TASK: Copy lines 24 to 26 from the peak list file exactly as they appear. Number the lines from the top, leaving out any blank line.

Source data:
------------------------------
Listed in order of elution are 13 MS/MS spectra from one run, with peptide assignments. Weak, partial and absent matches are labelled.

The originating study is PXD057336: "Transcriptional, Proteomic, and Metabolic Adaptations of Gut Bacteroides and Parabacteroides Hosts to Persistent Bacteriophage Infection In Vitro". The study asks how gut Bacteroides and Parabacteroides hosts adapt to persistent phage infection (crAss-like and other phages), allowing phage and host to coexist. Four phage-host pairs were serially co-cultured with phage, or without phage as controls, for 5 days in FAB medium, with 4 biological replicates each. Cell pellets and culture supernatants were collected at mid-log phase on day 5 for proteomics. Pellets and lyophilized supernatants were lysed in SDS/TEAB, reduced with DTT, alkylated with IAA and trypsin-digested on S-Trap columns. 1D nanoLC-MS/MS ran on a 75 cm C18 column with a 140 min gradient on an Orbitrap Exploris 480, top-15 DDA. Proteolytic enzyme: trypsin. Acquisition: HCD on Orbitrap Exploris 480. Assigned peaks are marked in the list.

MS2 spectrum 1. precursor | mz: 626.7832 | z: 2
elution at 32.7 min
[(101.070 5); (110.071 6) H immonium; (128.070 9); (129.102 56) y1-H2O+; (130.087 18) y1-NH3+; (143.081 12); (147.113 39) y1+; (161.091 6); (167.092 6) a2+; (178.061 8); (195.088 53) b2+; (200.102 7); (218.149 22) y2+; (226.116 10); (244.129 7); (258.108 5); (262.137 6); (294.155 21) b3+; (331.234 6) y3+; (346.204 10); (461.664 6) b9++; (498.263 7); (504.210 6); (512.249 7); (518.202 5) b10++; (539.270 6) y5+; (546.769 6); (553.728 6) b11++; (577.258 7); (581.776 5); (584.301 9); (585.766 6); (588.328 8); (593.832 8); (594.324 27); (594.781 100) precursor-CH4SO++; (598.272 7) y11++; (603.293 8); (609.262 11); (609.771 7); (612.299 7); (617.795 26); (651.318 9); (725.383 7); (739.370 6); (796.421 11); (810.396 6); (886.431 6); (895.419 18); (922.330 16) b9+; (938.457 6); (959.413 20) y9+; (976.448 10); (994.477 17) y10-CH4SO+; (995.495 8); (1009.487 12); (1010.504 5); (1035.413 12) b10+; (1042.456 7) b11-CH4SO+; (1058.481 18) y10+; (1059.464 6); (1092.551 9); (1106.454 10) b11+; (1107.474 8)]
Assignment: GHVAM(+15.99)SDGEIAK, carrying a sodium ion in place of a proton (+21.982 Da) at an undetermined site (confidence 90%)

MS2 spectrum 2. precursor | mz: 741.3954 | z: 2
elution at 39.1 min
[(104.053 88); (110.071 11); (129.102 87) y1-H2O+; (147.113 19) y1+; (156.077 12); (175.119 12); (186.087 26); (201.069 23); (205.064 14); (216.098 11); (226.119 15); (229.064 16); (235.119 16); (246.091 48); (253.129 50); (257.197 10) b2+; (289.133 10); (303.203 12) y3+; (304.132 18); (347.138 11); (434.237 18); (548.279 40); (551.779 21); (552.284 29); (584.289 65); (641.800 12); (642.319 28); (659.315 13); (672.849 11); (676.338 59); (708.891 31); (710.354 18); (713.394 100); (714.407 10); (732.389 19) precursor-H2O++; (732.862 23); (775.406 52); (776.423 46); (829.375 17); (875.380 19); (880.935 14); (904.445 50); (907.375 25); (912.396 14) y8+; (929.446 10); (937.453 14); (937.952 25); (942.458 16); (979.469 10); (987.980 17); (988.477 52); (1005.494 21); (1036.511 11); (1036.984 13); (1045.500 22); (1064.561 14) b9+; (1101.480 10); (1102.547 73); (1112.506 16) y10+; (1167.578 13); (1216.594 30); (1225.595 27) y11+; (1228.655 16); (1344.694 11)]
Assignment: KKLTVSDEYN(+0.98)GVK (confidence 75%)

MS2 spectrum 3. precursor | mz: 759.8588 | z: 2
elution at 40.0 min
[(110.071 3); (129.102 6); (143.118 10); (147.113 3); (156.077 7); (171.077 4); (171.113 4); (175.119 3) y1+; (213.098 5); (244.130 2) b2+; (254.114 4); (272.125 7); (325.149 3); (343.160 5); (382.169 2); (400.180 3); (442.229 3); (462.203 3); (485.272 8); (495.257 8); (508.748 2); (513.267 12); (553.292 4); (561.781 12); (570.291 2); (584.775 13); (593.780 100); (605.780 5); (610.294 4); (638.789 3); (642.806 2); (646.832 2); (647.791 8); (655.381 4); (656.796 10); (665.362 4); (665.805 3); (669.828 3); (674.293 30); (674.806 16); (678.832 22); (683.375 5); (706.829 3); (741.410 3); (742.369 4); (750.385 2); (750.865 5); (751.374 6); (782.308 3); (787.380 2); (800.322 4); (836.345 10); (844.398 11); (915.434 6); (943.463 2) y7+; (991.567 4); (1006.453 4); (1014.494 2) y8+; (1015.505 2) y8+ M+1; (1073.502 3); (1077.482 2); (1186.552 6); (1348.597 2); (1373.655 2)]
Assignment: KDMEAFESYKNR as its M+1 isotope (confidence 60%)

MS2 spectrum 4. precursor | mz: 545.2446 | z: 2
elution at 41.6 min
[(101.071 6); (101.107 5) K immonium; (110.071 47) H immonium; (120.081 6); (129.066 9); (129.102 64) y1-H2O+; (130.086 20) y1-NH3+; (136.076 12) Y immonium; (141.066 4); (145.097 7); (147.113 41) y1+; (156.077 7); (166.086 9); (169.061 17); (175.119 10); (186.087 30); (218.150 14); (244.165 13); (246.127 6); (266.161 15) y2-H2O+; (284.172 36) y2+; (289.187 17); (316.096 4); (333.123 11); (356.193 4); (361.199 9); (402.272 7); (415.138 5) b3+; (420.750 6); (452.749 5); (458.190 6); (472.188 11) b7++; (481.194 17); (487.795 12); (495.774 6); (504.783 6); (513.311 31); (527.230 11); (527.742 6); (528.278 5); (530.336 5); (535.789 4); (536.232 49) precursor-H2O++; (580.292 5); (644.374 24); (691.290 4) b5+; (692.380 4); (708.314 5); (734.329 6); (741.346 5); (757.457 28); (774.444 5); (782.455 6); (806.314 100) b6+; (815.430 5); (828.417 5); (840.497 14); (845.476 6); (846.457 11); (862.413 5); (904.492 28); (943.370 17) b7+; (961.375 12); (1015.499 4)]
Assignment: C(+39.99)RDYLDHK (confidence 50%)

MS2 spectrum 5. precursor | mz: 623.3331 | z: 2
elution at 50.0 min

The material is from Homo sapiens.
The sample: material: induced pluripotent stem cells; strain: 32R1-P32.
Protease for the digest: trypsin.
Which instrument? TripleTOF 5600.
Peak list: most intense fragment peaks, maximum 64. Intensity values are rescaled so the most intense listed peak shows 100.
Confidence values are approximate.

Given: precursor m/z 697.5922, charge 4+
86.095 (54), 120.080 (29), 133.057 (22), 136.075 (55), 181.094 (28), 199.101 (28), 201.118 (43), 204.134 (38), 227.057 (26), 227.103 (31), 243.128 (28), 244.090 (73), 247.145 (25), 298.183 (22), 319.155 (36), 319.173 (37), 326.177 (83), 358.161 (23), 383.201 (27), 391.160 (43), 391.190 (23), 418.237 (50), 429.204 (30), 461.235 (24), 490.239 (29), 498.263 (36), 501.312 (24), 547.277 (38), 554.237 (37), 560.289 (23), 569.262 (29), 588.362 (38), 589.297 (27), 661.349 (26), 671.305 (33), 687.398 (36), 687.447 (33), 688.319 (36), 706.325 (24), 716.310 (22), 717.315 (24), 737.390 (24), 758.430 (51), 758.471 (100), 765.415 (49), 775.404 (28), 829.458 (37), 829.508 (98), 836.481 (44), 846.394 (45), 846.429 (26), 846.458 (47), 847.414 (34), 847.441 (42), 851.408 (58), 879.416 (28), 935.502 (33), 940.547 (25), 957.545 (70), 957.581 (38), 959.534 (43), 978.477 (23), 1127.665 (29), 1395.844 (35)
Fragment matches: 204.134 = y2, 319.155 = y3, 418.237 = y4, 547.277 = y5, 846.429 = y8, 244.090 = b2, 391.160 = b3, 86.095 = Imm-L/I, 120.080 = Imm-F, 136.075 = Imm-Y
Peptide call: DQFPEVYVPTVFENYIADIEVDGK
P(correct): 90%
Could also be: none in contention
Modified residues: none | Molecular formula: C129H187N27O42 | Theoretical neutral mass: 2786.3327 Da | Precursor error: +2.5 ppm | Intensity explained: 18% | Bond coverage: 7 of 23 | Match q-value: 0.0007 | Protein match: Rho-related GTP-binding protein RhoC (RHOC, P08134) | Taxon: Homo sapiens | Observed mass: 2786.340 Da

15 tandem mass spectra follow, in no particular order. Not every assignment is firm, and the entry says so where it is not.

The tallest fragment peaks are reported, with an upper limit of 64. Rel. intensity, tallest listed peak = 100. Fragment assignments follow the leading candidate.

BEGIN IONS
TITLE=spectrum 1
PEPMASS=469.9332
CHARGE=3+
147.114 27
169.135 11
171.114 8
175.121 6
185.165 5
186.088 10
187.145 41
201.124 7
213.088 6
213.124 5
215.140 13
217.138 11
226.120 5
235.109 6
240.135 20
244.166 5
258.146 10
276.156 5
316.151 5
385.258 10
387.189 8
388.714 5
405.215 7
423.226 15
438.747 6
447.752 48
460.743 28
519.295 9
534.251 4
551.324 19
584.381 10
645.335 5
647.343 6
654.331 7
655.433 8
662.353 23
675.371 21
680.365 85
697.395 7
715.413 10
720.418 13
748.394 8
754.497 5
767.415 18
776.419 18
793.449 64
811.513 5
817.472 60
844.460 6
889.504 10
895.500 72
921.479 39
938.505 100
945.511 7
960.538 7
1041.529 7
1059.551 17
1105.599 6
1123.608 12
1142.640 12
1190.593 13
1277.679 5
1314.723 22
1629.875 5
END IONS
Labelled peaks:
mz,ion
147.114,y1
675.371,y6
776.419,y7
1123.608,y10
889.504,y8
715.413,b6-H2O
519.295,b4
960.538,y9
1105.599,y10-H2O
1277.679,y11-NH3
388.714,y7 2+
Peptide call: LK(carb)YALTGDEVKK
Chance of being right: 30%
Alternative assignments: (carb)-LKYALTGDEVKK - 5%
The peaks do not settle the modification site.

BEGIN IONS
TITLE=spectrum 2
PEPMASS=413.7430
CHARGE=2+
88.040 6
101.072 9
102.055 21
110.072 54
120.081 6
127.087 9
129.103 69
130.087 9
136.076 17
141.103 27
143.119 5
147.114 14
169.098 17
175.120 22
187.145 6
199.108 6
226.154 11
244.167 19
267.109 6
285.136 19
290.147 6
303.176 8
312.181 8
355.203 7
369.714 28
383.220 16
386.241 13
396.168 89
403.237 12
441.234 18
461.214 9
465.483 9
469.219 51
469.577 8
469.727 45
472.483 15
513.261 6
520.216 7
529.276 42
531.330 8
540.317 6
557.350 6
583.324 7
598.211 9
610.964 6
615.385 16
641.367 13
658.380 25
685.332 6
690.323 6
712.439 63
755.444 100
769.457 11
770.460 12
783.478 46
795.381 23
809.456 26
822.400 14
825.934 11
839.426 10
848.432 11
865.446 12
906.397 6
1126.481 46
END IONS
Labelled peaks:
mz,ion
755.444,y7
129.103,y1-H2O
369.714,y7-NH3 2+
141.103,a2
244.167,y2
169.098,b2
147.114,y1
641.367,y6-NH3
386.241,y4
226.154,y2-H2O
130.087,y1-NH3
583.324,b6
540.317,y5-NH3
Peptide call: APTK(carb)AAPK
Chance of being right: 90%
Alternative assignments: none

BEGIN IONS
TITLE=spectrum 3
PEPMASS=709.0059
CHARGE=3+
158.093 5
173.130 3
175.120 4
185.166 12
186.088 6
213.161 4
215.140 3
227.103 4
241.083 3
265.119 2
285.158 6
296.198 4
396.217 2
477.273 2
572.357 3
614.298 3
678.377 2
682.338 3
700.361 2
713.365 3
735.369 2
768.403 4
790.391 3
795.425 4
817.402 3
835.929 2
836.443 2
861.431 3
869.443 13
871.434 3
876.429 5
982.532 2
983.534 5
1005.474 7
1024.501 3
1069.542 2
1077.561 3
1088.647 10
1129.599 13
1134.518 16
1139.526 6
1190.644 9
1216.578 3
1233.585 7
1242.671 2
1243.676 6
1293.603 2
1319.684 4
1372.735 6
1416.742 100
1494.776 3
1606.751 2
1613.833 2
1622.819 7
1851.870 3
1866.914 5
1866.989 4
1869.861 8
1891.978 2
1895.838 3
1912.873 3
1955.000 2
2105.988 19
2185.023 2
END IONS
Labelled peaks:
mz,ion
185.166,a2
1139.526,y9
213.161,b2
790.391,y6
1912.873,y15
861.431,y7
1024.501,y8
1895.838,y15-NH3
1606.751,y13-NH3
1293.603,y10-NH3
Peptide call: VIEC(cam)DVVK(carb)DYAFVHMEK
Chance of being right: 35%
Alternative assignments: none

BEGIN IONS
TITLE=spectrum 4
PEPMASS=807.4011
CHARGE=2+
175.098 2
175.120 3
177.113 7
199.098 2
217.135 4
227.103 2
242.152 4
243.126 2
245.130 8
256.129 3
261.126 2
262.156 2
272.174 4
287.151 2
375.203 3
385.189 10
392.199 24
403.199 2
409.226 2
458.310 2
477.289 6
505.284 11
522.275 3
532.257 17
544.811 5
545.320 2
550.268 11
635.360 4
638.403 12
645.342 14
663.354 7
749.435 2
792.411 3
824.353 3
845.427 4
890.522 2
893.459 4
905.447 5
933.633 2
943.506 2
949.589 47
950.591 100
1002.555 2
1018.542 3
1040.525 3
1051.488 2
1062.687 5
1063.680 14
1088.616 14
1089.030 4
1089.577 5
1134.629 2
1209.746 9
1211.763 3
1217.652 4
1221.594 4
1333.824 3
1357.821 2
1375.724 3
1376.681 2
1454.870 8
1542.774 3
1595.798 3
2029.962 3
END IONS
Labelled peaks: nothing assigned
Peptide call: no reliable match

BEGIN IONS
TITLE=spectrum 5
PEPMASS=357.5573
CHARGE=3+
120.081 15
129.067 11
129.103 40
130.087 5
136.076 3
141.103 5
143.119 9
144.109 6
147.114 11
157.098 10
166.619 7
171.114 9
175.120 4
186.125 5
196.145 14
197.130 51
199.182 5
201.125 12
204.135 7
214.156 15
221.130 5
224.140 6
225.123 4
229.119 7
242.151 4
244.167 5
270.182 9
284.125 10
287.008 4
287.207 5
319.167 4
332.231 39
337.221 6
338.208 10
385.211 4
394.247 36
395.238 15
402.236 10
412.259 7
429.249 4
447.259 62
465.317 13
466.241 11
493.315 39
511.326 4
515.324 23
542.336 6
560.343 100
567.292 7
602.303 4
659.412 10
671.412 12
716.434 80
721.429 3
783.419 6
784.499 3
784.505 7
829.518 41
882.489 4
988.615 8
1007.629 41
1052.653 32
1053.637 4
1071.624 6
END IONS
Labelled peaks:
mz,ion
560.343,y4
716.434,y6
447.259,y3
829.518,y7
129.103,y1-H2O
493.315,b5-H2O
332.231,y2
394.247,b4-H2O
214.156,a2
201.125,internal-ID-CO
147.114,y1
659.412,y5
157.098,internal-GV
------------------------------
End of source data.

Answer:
Which instrument? TripleTOF 5600.
Peak list: most intense fragment peaks, maximum 64. Intensity values are rescaled so the most intense listed peak shows 100.
Confidence values are approximate.